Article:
In a recent judgment, the Supreme Court held that in a case of theft of a vehicle given for valet parking, the hotel owner cannot contract out of liability for its negligence, or that of its staff, for a vehicle of its guest in any circumstance. Once possession of the vehicle is handed to the hotel staff or valet, there is an implied contractual obligation to return the vehicle in a safe condition upon the direction of the owner.
In Taj Mahal Hotel v United India Insurance Company Ltd & Ors, on the night of 1 August 1998, respondent No. 2 (complainant No. 2) visited the Taj Mahal Hotel in his Maruti Zen car, which was insured with United India Insurance (respondent No. 1/complainant No. 1). Upon reaching the hotel, respondent No. 2 handed over his car and its keys to the hotel valet for parking, and then went inside the hotel. When respondent No. 2 came out of the hotel at about 1am, he was informed that his vehicle had been driven away by another person.
A complaint was lodged with the police, but the car remained untraced. The insurance company settled the claim raised by the car owner in respect of the stolen car for ₹280,000 (US$3,924). Thereafter, respondent No. 2 executed a power of attorney (POA) and a letter of subrogation in favour of respondent No. 1, after which they both then approached the State Consumer Commission by filing a complaint against the hotel seeking payment of the value of the car and compensation for deficiency in service.
The State Consumer Commission dismissed the complaint on the ground that an insurance company acting as a subrogate cannot qualify as a consumer. Respondent No. 1 filed an appeal before the National Consumer Commission, which remanded the complaint back to the State Consumer Commission, observing that the car insurance company had locus standi to file the complaint. The State Consumer Commission allowed the complaint and directed the hotel to pay the insurance company a sum of ₹280,000 (the value of the car) with interest at 12% per annum and ₹50,000 as litigation costs.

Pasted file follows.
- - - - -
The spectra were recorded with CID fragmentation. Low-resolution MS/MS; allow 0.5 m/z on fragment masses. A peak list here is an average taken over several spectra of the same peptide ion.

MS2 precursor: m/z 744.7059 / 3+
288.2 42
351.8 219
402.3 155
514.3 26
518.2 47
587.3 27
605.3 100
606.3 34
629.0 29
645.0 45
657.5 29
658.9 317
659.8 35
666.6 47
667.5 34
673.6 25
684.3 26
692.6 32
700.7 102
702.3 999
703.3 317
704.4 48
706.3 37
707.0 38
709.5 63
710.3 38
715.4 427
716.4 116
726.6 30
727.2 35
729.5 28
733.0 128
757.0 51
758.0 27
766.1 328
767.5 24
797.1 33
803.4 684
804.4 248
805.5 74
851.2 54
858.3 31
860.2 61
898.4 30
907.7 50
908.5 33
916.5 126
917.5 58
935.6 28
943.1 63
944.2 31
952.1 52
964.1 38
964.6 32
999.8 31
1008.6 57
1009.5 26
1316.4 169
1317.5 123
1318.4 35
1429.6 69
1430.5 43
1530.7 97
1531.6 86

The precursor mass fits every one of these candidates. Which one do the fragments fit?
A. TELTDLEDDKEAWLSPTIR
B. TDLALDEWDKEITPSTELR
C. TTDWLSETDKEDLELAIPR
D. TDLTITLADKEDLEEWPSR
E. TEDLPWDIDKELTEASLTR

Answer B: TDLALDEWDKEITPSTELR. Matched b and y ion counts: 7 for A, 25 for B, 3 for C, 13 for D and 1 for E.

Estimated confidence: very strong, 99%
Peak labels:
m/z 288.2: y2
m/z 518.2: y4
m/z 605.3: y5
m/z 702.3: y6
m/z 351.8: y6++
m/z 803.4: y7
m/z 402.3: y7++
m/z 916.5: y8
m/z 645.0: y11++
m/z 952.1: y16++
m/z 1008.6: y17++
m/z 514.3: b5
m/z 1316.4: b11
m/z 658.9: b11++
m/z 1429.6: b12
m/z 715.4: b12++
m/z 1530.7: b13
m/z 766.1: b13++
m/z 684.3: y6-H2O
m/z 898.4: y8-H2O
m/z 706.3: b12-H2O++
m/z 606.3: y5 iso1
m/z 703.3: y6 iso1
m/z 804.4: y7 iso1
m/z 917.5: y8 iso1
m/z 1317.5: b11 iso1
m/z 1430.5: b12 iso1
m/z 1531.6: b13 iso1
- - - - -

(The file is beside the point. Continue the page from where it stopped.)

In addition, it directed payment of ₹100,000 to respondent No. 2 for inconvenience and harassment faced by him. An appeal against this order was dismissed by the National Consumer Commission. In addition, it was held that the liability of a hotel cannot be precluded by a printed notice on the parking tag disclaiming liability. An appeal was then filed by the hotel before the Supreme Court.
The Supreme Court held that the consumer complaint is maintainable as it was filed by the insurer as a subrogate along with the original owner as a co-complainant. The court further held that a hotel owner cannot contract out of liability for its negligence, or that of its staff, in respect of a vehicle of its guest in any circumstance. Even where there is a general or specific exemption clause, there remains a prima facie burden of proof on the hotel to explain that any loss or damage caused to the vehicles parked was not on account of its negligence, or want of care per sections 151 and 152 of the Contract Act. The court dismissed the appeal filed by hotel.
The dispute digest is compiled by Bhasin & Co, a corporate law firm based in New Delhi. The authors can be contacted at firstname.lastname@example.org. Readers should not act on the basis of this information without seeking professional legal advice.